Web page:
History of Buchanan County, Iowa 1842 to 1881
Transcribed by Tommy Joe Fulton and Peggy Hoehne
LETTER NO. CXIV.
HEADQUARTERS TWENTY-SEVENTH REGIMENT IOWA VOLUNTEER INFANTRY,
CAMP REED, JACKSON, TENNESSEE, March 23, 1863.
FRIEND RICH: - I clipped the following from the Chicago Tribune of the 17th instant:
"Political Movements. - It is said that a caucus of leading Democrats was held in the executive chamber on Monday - Governor Seymour in the chair. It is also said that resolutions were adopted in favor of cutting loose from Fernando Wood & Co., and making the Democratic party the 'out-and-out' war party of the country. It is said that Governor Seymour talked warmly in favor of the new platform, and talked gunpowder and artillery in a manner which cannot fail to produce reflection at Richmond. It is also said that John Van Buren, in his late speech in New York, represented the views of Governor Seymour - Albany Statesman."
If that rumor is true, and the Democrats of New York will do what it is rumored the leaders of the party in that State are talking of doing, they will earn for themselves an enviable reputation.
True, it is now rather late to commence talking about making the Democratic party the "out-and-out" war party; and this is no time to talk of any parties, except patriots and traitors; but the old maxim is, "While the lamp holds out to burn," etc., etc.
What the men now in the field want to see is a united north on the question of crushing out this rebellion. They care not what name those take who are for prosecuting this war to a successful termination, but they want it prosecuted until the rebels cry "hold, enough." They want no peace propositions except such as come from the rebels by their laying down their arms and returning to their usual avocations. They want no armistice except that which follows a permanent peace. They have been from home long enough, and are desirous to return. But they started to accomplish a great object, and have no idea of returning until their labor is accomplished. Nor have they any idea of resting quietly on their oars for six months, to afford their opponents a chance to gather new strength and concert new plans for resistance.
With a united north the army of the Union will, in less than six months, have so far penetrated into the interior of Rebeldom that to be an open and avowed secessionist will be very unsafe, even in Mississippi or Georgia. There is but one sentiment in the army, so far as I know, and that is: "Down with the rebellion at whatever cost of men and money."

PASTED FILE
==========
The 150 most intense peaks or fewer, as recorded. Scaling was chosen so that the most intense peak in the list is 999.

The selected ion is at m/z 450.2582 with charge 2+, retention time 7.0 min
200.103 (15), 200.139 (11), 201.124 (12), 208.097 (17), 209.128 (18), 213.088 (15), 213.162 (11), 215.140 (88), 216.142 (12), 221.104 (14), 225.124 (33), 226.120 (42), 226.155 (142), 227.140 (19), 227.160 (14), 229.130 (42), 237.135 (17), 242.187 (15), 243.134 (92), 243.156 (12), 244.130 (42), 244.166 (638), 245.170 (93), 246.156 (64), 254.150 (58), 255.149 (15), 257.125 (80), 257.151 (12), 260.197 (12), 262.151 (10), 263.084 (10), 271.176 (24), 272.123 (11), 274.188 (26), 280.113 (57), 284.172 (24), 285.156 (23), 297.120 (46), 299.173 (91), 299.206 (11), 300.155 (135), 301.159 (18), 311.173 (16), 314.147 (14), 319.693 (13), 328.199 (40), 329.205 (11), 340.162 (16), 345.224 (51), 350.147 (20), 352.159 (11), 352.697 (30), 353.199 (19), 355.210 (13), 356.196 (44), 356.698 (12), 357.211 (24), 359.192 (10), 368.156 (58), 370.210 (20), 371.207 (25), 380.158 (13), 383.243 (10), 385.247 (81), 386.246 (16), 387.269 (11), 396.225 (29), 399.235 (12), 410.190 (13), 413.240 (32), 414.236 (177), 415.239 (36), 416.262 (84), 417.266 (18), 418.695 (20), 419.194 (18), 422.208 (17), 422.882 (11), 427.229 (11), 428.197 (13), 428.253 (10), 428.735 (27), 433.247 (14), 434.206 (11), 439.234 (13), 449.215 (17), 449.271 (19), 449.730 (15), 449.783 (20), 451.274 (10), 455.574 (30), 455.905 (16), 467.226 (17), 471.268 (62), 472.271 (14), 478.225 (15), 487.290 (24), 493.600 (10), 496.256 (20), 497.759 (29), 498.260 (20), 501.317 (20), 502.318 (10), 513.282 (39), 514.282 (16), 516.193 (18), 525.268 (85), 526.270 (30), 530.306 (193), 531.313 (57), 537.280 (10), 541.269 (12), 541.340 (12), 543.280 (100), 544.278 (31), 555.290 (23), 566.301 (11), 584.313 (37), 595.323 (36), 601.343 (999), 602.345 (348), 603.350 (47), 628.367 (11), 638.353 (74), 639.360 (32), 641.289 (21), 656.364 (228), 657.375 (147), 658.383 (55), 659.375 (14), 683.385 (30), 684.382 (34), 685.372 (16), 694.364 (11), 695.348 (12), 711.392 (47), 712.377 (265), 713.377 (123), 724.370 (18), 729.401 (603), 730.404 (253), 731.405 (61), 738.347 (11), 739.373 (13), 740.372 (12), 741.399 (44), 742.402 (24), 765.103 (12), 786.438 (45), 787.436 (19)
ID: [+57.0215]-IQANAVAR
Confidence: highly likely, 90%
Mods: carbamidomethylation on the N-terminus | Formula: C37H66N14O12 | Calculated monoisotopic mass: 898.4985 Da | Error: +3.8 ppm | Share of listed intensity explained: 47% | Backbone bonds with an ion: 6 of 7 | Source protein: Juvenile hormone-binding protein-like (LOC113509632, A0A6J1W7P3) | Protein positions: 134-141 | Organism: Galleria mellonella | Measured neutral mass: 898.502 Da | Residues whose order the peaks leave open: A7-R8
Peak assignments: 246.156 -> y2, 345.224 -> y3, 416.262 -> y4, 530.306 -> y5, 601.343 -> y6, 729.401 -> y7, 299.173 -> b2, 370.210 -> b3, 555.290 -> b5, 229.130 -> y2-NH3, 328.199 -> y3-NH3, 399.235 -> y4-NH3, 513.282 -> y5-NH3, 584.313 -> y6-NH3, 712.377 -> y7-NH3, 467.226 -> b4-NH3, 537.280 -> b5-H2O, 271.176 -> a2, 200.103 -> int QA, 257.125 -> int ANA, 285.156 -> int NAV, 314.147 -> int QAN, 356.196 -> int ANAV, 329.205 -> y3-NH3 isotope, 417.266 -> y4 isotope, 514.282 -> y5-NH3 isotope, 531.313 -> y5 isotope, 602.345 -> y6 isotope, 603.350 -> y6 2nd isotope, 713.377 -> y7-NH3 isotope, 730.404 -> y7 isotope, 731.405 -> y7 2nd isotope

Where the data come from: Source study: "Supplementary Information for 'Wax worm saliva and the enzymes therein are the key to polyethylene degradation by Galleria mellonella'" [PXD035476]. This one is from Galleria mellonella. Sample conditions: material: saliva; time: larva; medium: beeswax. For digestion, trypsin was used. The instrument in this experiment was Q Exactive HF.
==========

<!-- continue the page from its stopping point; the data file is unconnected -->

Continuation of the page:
If Governor Seymour, of New York, means what he is reported to have said, let him immediately put into the field the thirty-five thousand that that State lacks of her quota of the six hundred thousand called for last August; and let him show his good intentions by tendering to the President his sympathy and hearty cooperation in the war. Such an act, coming from such a source, will do much to arouse the enthusiasm of the men now in the field, and would be equal to the addition of an hundred thousand men to our army.
Many of the soldiers that hail from the west, are natives of the State of New York, and they dislike to hear it said that their native State is behind in making up her quota of men for this war. Therefore let Seymour say in public, and in an authoritative manner, what he is reported to have said in a quasi-secret political caucus, and he will wonder that so much depends on the opinion of one man.
Then let all the Democrats in the loyal States follow in his wake, and there will be no need of a call for men by the President under the conscript act.
The authorities at Richmond have been so frequently snubbed abroad, that they have given up all hope of assistance from foreign sympathizers. Now let the Democrats of the north make the copperheads hunt their hole, if they have one, and the rebels will yield without another struggle.
Thus it is in the power of the Democrats to make that name once more honored and revered as the great beacon word of liberty and union, now and forever.
Will they do it?
The soldiers of the Union army, now in the field, wait to see.